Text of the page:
The National Railways of Zimbabwe (NRZ) has reported a decline in goods carried to two million tonnes in 2010 from 18 million tonnes shipped in 1998. A government report says declining volumes following a plunge in industrial output have resulted in staff numbers at NRZ’s Bulawayo headquarters dropping to 2,000 in 2010 from 8,000.

“Apart from the rapid slide in industrial output, which sustains operations in large logistical companies across the globe, the NRZ has been hamstrung by massive inter-parastatal debt,” the Financial Gazette writes. :The NRZ had been facing serious operational problems since 2000 when the country’s economy lurched into one of the world’s worst recessions, punctuated by hyperinflation and foreign currency shortages.

“A report by the World Bank recommended in 2009 that NRZ should decommission two thirds of its aged tracks, and implement an extensive rehabilitation programme.

“The company has been a victim of serious vandalism.

Government last year allocated $US15 million for track, wagon and locomotive rehabilitation and refurbishment programmes at the NRZ. But finance minister Tendai Biti said ‘requirements for NRZ infrastructure rehabilitation and maintenance far exceed budgetary capacity. Hence, the 2011 national budget interventions will be limited to on-going basic refurbishment programme of wagons, locomotives, track and signal systems to sustain current capacity’.

“For decades, Bulawayo, which is the headquarters of the NRZ, had thrived on the company’s strength to provide employment. But today, NRZ – once the biggest employer in Matabele-land – is barely surviving.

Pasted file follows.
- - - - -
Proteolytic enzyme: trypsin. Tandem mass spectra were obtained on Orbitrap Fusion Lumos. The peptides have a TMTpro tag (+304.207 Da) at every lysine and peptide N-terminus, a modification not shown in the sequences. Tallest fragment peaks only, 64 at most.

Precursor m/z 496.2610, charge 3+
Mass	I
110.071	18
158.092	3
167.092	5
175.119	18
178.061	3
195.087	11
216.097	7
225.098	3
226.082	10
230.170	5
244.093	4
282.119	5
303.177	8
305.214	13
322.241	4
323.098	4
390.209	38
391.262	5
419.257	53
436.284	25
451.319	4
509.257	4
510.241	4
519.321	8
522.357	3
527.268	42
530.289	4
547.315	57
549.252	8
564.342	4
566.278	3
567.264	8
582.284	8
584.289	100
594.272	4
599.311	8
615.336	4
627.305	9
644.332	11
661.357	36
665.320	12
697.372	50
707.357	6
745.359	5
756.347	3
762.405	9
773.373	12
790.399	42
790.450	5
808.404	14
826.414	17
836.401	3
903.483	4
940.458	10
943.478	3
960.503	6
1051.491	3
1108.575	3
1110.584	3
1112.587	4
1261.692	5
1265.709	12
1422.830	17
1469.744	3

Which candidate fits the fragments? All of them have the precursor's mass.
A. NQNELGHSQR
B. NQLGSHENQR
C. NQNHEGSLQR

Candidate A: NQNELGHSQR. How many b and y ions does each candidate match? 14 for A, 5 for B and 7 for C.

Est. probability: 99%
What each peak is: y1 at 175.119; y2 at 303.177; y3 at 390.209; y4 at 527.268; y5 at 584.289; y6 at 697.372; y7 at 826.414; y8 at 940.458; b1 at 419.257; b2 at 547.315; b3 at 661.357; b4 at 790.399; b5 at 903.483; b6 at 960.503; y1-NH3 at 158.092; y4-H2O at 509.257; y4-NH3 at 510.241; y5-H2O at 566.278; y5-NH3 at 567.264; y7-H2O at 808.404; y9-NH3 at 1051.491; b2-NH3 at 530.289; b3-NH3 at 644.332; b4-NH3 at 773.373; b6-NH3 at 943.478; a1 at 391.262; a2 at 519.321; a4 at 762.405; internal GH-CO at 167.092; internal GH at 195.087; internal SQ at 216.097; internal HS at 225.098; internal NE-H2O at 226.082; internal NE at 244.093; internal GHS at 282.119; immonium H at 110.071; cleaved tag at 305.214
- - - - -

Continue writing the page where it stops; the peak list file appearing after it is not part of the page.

“The parastatal has been trying to reintroduce steam trains and is rehabilitating its diesel locomotives to remain afloat after 10 years of vandalism of its infrastructure – from signalling equipment to electricity cables. In May last year, it was estimated that 36% of the NRZ’s diesel locomotives were in service and that only 64% of its wagons were operational.

“At the time, reports said more than $US10 million was required to resuscitate the electrified route from Dabuka to Harare. But without a proper monitoring system in place to reduce vandalism, NRZ public relations manager, Fanuel Masikati told the Financial Gazette, it would be unwise to reintroduce electric trains. The threat of vandalism, he said, was still high.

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